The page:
Banking group HSBC sees economic growth picking up in China and the momentum continuing into next year.
"In the first quarter we had a bit of a growth scare. Things really looked quite challenging," HSBC's chief economist, Asia, Frederic Neumann, told the Herald.
"But things have improved."
Last week's initial PMI index, an early indicator of manufacturing activity, rose to 52, an 18-month high, suggesting China's mini-stimulus is bearing fruit.
"Infrastructure in particular has started to pick up and that is helping the growth momentum, and in the second half we should have fairly robust growth," Neumann said.
HSBC is forecasting the Chinese economy to grow 7.5 per cent this year and 7.7 per cent next year.
Neumann does not see the delivery of monetary stimulus whenever the Chinese economy shows signs of flagging as inconsistent with the broader objective of rebalancing the economy away from growth top-heavy in investment spending and towards greater reliance on domestic consumption.
"In many ways having an economy growing at a reasonably stable rate is helpful for the reform process because if things slow down too sharply immediately other concerns take precedence, employment stability for example," Neumann said.
"It's very difficult to go cold turkey on lending on investment in China. It is such a large part of the economy. The best you can hope for is for a very gradual shift away from investment to consumption," he said.
"But the prerequisite for this is structural reforms such as in the state-owned enterprise sector, and to the household registration system, the hukou system."
Under that system an estimated 15 per cent of the population who live and work in the cities are still officially registered as country-dwellers and are second-class citizens in the cities they now inhabit.
The Chinese Government's declared policy is for markets to play a "decisive role" in the allocation of resources, which implies a willingness to see enterprises fail.
But it has to proceed gingerly with financial sector liberalisation, walking a fine line between concern about moral hazard on the one hand and risks to financial stability on the other.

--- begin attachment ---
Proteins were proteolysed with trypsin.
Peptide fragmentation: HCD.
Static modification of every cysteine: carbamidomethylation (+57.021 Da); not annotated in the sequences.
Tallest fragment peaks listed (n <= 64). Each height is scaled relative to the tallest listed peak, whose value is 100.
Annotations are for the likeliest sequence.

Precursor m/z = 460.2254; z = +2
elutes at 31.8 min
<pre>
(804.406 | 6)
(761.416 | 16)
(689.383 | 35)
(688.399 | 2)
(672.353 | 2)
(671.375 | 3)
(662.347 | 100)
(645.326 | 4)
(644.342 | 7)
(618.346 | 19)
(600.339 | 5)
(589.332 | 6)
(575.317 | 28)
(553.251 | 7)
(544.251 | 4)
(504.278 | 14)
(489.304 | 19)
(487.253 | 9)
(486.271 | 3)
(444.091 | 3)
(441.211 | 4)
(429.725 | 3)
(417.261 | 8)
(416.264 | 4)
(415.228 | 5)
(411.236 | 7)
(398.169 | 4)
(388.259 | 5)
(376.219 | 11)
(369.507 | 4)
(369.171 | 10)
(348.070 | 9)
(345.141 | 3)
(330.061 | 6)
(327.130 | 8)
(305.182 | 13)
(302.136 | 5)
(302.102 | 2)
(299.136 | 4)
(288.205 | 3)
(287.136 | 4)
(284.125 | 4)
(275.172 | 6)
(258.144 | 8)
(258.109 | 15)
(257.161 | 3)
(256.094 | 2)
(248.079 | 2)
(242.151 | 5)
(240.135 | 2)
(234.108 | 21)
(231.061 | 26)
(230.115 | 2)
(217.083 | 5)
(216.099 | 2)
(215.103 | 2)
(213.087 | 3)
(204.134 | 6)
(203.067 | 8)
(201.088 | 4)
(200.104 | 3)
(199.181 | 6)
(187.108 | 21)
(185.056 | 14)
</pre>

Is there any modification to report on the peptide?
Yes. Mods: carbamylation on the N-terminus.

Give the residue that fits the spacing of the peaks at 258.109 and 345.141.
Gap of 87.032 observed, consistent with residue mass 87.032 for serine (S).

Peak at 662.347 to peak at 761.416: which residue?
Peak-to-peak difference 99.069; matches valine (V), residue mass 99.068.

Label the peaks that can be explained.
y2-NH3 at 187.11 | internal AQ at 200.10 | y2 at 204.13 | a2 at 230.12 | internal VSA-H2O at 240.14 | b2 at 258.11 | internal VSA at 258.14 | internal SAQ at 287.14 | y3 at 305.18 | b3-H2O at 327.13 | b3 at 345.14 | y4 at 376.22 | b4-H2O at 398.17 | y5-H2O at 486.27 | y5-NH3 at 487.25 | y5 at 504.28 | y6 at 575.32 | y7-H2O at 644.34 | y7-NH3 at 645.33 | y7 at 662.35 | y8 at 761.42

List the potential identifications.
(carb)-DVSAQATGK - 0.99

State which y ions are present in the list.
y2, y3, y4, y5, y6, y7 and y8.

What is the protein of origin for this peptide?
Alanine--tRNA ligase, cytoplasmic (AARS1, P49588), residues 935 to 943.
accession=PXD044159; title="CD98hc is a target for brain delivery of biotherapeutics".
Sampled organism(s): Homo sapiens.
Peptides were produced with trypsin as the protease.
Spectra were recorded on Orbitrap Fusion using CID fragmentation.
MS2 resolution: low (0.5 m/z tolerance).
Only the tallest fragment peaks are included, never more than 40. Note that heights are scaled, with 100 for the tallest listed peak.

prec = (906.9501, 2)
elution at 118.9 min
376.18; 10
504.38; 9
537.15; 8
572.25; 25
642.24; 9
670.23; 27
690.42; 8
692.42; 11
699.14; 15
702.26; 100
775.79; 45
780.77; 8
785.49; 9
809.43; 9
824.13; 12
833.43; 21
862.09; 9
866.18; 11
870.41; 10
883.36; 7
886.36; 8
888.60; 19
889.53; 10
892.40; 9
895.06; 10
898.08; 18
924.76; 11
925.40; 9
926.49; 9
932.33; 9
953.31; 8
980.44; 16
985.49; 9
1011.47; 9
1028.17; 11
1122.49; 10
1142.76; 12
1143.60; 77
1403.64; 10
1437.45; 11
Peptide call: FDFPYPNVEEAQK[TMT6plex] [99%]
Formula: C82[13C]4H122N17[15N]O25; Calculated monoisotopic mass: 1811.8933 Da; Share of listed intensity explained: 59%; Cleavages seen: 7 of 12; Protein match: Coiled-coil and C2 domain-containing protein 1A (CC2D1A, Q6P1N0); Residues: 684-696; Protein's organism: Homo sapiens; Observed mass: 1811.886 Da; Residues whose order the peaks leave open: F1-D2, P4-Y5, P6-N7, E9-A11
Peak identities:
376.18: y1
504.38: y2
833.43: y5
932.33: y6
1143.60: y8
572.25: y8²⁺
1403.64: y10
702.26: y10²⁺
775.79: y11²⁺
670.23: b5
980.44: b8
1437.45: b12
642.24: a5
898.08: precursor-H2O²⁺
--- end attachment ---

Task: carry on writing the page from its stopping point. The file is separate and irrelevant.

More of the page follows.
"Chinese policymakers have to get some things in order before you see more restructuring, for example a deposit guarantee scheme. The People's Bank of China has indicated that will be up and running in the second half of the year."
Neumann tipped more restructuring next year, involving "the closing of excess capacity and thereby possibly some unemployment".
One risk to the reasonably stable growth outlook HSBC expects China to have is the real estate market.
"That's something policymakers control less directly than, say, infrastructure spending. We have seen prices decline in recent months, and more importantly we have seen a slowdown in construction and developers putting in new projects," he said. "And that's a problem because 20 per cent of GDP is real estate construction. If developers start to hit the brakes that is really an issue."
Neumann said there had been some misallocation of resources - too much housing built in some cities and not enough in others.
But the process of urbanisation had a lot further to run.
And while a falling rural population would make it easier to consolidate the small land holdings which constituted one impediment to raising agricultural productivity, water constraints were becoming binding, Neumann said.
That leaves a country like New Zealand whose dairy products, for example, are an export of virtual water, well placed.